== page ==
This article originally appeared in the June 2011 Ag News and Views newsletter.
Updated February 2018
Farmers and ranchers have become accustomed to managing through adverse conditions, and drought certainly falls into that category.
There is a common denominator for those producers who cope with drought better than others: they all have active drought management plans.
Following is a set of guidelines for developing a drought management plan.
1. Know your expected forage production and annual rainfall patterns by season.
As a rule of thumb for warm-season perennial pastures (native or introduced), about 70 percent of our annual forage production will occur by July 1 regardless of the total rainfall for the year. The most effective rainfall for our warm-season grasses occurs during the second quarter of the year (April through June), which is typically the most abundant rainfall quarter across the Southern Great Plains.
Table 1 shows annual precipitation (including totals by quarter) for three selected southern Oklahoma counties extending on a line from east (Choctaw County), through Ardmore (Carter County), to west (Tillman County). About 30 to 37 percent of annual rainfall occurs during the spring quarter (Apr-Jun), in which 70 percent of our annual forage is produced. If precipitation is significantly below average during that quarter, drought management plans should be implemented. Drought management plans should always be in consideration if drought conditions continue for more than one quarter.
2. Establish conservative stocking rates based on average (or below) moisture conditions, providing an element of flexibility into the stocking rate.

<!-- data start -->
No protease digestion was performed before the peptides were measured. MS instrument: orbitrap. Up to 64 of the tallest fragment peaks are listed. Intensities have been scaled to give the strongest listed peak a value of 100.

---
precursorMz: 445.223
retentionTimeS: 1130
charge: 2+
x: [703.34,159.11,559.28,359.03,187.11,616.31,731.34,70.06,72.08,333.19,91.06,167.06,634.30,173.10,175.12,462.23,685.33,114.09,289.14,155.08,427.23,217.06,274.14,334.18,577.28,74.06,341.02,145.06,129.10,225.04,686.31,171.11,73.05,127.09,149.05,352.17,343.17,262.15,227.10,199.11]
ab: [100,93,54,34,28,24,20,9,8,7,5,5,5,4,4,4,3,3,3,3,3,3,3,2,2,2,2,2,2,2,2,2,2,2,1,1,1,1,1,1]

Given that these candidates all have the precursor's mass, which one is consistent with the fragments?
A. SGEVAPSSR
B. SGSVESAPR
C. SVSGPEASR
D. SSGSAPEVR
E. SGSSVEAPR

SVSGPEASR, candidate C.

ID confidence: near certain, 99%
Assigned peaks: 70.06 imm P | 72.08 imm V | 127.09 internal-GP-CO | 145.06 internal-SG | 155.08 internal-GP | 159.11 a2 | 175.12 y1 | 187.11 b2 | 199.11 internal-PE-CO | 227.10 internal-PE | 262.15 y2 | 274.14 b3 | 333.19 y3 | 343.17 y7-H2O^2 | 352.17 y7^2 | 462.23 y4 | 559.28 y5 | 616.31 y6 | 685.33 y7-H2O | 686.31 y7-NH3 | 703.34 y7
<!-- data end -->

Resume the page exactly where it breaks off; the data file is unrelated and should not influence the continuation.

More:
For example, with a spring calving cow-calf operation, maintain cattle inventory at about 70 percent of potential stocking rate with the plan to retain ownership of all or some calves through the following spring if moisture conditions are average or better.
3. Identify target dates to assess pasture conditions and make strategic decisions to keep the operation aligned with the long-term management plan.
The most critical date during the growing season is the end of the second quarter, when 70 percent of our forage production should have occurred. At this time, determine production to date and the variance from what was planned or expected. Another critical date is the end of the third quarter when forage reserves for the winter should be determined.
4. Apply spring fertilizer and herbicides to the most productive introduced grass pastures at the appropriate times.
Even if early spring rains are absent, prepare to have fertilizer applied in early May since peak spring rainfall in the Southern Great Plains occurs in May and June.
5. Maintain a culling criteria list for marketing livestock if drought requires such action.
The first category of animals to market in a drought is non-producing stock, such as yearling steers and replacement heifers (usually heaviest weights first - especially in a stocker operation), and open cows. The second category would be producing cows that have poor udders, eyes, feet, teeth, disposition, etc. The third category for culling would be less productive cows, non-uniform cows and the oldest cows.
6. Wean calves early.
It is typically more cost effective to feed early weaned calves through a drought than lactating cows. In addition, the maintenance requirements of a dry cow are about one-third that of a lactating cow.
7.If purchasing hay, purchase early in the growing season and only enough for winter use.
Do not attempt to feed through a drought. If pasture can be located in another region within a reasonable trucking distance, it is often better to pay for a grazing lease for a short period of time (including hauling cattle to and from the alternate location) than to feed through a long drought spell.
There are no easy answers when it comes to dealing with drought. However, with a good drought management plan in place, a producer is better prepared to take action if drought conditions persist.